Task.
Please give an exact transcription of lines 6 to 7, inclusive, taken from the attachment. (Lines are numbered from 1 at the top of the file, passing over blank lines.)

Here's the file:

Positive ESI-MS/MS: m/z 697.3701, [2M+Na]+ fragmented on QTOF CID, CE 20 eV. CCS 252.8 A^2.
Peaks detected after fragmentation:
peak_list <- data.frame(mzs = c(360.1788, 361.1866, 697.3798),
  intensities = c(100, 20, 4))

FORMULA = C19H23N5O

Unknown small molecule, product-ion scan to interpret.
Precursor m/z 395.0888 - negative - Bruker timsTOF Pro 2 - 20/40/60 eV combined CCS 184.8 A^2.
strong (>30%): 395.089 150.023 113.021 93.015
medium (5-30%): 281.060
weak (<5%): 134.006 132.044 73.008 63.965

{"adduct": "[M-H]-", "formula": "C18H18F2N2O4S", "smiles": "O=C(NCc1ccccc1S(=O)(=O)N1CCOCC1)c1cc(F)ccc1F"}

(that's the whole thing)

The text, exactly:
Unknown small molecule, product-ion scan to interpret.
Precursor m/z 395.0888 - negative - Bruker timsTOF Pro 2 - 20/40/60 eV combined CCS 184.8 A^2.